• Sun
  • Jul 13, 2014
  • Updated: 4:00am

Air incident based on lies, report says

PUBLISHED : Saturday, 27 August, 2011, 12:00am
UPDATED : Saturday, 27 August, 2011, 12:00am

Flight crews on both aircraft involved in a controversial mid-air emergency over a Shanghai airport this month lied to air-traffic controllers, air-safety watchdogs said.

Pilots on flights operated by Qatar Airways and Juneyao Airlines both exaggerated fuel shortages in order to be given landing priority in the August 13 incident, China Central Television reported yesterday.

The Civil Aviation Administration has been investigating allegations that the pilot of Juneyao flight HO1112 refused to follow controllers' instructions to give way to a Qatar flight from Doha that had issued a Mayday call due to lack of fuel.

The pilots on Qatar flight QR888 reportedly requested an emergency landing as they had just five minutes' worth of fuel remaining, but the flight crew on the Juneyao aircraft - which was already on final approach to Hongqiao International Airport - ignored orders to give way, saying they were also running short of fuel.

The Qatar flight was forced to delay landing, but made it onto the runway without incident.

However, CCTV reported yesterday that the aviation administration found that both aircraft had considerably more fuel remaining than the pilots had told air-traffic controllers.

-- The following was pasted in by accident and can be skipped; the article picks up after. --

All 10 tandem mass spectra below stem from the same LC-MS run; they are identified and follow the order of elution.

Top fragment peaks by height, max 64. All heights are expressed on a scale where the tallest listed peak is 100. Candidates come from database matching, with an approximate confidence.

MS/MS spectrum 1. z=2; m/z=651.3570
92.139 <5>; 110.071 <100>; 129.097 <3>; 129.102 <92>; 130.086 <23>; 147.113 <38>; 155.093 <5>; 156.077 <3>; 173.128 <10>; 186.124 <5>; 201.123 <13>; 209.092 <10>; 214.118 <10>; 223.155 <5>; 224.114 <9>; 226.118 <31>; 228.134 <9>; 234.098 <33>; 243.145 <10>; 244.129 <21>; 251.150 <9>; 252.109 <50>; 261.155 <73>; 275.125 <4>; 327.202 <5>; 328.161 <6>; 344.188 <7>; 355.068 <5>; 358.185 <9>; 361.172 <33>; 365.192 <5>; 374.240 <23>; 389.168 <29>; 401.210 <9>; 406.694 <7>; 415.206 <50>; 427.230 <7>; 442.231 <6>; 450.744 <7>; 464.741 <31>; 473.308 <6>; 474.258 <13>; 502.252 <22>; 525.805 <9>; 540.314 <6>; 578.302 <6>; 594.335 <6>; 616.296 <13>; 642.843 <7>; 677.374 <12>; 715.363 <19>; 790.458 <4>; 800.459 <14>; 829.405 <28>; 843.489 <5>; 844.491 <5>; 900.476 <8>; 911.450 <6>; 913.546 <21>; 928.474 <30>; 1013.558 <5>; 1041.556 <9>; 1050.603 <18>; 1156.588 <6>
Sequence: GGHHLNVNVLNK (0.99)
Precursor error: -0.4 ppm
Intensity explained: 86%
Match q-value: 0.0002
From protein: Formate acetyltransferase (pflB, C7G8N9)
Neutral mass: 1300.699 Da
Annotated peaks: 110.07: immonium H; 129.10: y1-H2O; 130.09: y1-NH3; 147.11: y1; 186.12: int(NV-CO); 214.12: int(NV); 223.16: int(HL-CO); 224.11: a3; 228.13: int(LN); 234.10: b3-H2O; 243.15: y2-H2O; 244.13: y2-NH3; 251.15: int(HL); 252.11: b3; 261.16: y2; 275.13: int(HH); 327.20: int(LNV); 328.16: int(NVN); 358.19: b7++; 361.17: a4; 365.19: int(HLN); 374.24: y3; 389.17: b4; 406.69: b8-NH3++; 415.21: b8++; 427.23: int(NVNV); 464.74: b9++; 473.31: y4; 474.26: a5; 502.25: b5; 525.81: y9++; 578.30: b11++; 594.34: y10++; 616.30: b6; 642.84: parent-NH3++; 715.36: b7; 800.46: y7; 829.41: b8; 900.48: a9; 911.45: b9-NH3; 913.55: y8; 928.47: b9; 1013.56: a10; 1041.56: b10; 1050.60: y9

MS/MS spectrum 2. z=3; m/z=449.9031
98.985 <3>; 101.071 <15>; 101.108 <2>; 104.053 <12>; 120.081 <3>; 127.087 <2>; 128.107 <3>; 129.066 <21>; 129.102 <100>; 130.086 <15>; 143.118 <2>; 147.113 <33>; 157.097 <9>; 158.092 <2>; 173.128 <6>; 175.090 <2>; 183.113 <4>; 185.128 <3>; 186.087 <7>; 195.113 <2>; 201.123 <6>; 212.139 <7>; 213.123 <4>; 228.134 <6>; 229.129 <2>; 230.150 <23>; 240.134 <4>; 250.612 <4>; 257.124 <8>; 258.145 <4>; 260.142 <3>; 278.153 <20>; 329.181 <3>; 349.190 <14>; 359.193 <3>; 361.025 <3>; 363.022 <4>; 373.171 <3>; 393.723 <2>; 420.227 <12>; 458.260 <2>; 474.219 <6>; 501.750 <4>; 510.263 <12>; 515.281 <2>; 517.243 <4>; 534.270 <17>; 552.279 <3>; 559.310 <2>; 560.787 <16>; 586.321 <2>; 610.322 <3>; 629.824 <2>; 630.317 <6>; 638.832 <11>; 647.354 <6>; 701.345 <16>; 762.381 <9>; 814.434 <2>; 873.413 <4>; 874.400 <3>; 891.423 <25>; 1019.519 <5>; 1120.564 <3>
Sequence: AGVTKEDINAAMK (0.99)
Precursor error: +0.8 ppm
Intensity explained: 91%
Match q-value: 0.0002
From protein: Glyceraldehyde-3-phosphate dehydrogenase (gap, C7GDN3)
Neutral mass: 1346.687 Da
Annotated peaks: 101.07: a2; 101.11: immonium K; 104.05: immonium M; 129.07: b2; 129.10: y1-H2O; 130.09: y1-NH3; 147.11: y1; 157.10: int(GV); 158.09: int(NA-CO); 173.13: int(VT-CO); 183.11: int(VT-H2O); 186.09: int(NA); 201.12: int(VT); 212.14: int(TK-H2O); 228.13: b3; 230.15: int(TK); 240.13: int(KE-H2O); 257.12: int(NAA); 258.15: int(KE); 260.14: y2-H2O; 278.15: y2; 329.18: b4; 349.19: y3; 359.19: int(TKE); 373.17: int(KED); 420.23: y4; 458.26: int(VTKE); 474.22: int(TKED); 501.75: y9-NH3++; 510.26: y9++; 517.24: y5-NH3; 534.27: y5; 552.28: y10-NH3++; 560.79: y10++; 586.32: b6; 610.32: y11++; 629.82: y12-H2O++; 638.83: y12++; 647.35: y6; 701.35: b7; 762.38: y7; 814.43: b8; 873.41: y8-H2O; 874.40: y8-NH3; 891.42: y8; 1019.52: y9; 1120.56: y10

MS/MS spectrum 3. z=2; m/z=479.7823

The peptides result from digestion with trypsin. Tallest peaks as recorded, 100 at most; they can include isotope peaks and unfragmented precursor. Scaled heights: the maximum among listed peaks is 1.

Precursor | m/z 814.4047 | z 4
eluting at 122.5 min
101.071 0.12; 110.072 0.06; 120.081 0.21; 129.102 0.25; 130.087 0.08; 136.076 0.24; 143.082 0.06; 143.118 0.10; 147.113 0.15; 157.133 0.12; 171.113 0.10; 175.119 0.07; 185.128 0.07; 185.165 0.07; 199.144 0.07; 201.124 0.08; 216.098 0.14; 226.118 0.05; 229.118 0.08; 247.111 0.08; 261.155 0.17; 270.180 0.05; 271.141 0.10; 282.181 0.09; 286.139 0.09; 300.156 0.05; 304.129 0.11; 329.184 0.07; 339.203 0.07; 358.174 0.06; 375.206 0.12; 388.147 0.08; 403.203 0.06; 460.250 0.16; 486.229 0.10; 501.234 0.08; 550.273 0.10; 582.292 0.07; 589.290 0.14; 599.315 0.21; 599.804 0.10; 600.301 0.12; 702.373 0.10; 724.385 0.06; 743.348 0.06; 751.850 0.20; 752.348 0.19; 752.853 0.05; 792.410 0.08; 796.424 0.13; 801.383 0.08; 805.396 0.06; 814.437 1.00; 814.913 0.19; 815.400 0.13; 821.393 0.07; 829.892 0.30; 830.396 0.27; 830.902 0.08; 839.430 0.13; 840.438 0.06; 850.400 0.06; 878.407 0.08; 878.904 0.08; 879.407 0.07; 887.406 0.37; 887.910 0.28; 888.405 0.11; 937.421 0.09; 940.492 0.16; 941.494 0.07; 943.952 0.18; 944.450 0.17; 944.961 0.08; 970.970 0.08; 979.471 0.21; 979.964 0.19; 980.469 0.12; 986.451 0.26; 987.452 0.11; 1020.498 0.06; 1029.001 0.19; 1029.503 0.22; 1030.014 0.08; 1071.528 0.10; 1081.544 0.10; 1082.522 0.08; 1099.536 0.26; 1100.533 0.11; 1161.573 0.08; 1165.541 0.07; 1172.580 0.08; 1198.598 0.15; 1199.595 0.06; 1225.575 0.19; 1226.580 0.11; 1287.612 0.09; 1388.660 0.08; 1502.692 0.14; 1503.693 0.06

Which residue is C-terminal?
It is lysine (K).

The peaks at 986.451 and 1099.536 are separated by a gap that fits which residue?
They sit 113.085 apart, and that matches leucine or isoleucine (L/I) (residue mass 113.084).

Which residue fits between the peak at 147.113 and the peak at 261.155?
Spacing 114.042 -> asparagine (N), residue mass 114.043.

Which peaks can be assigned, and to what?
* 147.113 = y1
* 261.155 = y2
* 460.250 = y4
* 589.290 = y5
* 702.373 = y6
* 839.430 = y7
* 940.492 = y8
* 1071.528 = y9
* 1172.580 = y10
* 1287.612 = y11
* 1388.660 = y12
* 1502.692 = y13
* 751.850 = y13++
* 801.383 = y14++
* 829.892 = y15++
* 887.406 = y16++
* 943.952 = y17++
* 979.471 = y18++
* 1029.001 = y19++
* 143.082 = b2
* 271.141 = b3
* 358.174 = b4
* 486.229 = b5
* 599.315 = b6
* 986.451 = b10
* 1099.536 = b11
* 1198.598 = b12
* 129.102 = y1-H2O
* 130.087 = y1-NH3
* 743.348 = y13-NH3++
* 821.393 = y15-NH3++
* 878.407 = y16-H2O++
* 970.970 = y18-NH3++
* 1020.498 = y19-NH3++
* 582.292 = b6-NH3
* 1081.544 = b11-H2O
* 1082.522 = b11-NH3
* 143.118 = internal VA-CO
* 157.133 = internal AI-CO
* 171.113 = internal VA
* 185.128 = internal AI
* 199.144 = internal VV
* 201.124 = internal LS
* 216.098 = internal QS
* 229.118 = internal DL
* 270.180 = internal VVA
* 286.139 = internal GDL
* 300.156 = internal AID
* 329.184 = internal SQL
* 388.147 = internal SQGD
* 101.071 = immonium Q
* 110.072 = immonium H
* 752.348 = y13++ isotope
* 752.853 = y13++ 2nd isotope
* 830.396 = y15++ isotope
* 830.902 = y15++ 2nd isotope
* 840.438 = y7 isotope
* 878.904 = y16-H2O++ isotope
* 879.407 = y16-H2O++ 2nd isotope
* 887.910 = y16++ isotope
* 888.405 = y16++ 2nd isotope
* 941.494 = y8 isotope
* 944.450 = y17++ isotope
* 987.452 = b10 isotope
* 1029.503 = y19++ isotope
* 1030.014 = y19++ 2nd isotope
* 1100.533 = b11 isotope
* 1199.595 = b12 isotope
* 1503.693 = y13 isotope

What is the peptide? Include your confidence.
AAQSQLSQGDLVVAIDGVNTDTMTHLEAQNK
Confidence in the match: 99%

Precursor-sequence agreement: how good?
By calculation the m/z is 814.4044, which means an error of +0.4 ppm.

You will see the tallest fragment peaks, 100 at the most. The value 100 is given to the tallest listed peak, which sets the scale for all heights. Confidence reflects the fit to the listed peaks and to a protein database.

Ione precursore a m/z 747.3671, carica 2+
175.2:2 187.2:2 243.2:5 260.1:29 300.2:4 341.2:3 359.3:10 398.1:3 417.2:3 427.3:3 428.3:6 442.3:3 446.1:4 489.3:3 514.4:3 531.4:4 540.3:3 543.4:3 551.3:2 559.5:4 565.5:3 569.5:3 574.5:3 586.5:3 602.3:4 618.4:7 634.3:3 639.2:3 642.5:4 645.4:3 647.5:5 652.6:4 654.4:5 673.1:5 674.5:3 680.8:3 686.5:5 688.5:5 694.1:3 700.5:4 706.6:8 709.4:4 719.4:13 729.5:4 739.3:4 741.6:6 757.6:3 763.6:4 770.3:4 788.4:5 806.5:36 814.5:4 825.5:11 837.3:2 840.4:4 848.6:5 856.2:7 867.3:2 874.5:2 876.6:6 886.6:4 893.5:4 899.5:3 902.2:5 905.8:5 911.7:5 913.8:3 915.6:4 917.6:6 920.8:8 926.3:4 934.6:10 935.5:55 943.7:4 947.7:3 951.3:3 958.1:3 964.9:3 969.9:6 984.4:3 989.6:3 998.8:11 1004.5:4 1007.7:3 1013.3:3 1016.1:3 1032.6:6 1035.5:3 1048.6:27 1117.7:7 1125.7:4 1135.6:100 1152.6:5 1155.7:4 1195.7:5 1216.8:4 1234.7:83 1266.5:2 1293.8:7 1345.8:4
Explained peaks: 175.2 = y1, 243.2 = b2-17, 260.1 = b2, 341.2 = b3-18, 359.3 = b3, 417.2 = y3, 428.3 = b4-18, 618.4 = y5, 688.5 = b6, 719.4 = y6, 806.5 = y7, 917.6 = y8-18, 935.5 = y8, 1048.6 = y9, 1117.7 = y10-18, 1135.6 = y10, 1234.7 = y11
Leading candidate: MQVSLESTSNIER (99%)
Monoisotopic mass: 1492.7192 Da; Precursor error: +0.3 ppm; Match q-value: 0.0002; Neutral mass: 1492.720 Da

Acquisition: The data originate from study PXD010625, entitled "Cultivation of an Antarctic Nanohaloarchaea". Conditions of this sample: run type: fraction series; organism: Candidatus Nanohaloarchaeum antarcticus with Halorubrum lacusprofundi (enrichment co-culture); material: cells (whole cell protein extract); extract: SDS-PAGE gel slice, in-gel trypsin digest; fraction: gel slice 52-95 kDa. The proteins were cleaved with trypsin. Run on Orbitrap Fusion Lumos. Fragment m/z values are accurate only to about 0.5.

The Qatar aircraft, a Boeing 777-300ER, still had around five tonnes of aviation fuel after landing, sufficient for approximately half an hour's flying time, while the smaller Juneyao plane had between two and three tonnes, enough to keep it in the air for another hour, the report said.

The aviation administration's eastern branch could not be reached for comment yesterday, and no update had been posted on the administration's website since an initial statement released on Wednesday.

Juneyao said the flight crew involved had been suspended pending the outcome of the administration's investigation, but also stated that 'parts of online discussions' of the incident had a 'comparatively large discrepancy' from the facts.

Qatar, in a statement released late on Thursday night, said its aircraft had been diverted from Pudong International Airport, also in Shanghai, due to unforeseen thunderstorms.

'In the captain's judgment, in order not to compromise flight safety en route to Hongqiao airport, he declared an emergency.'

The release made no mention of the amount of fuel the plane was carrying at the time, but said that media reports of the incident 'contain information which is ambiguous and misleading'.

A spokesman for the airline declined to elaborate.

'There are many reports and rumours on the internet, and much of the information is not accurate,' he said. 'The incident is currently under investigation and we are co-operating with the authorities.'

Professor Sun Ruishan, director of the Research Institute of Civil Aviation Safety in Tianjin , said that although it was difficult to comment without knowing the full details of the case, it would be highly irregular for pilots to give inaccurate information to air-traffic controllers.

'In the interests of safety, it is absolutely necessary for air-traffic controllers to be able to trust what they are being told by pilots,' Sun said. 'There can be no room in the industry for pilots to be giving the wrong information so they can jump the queue. That would be a very immoral thing to do.'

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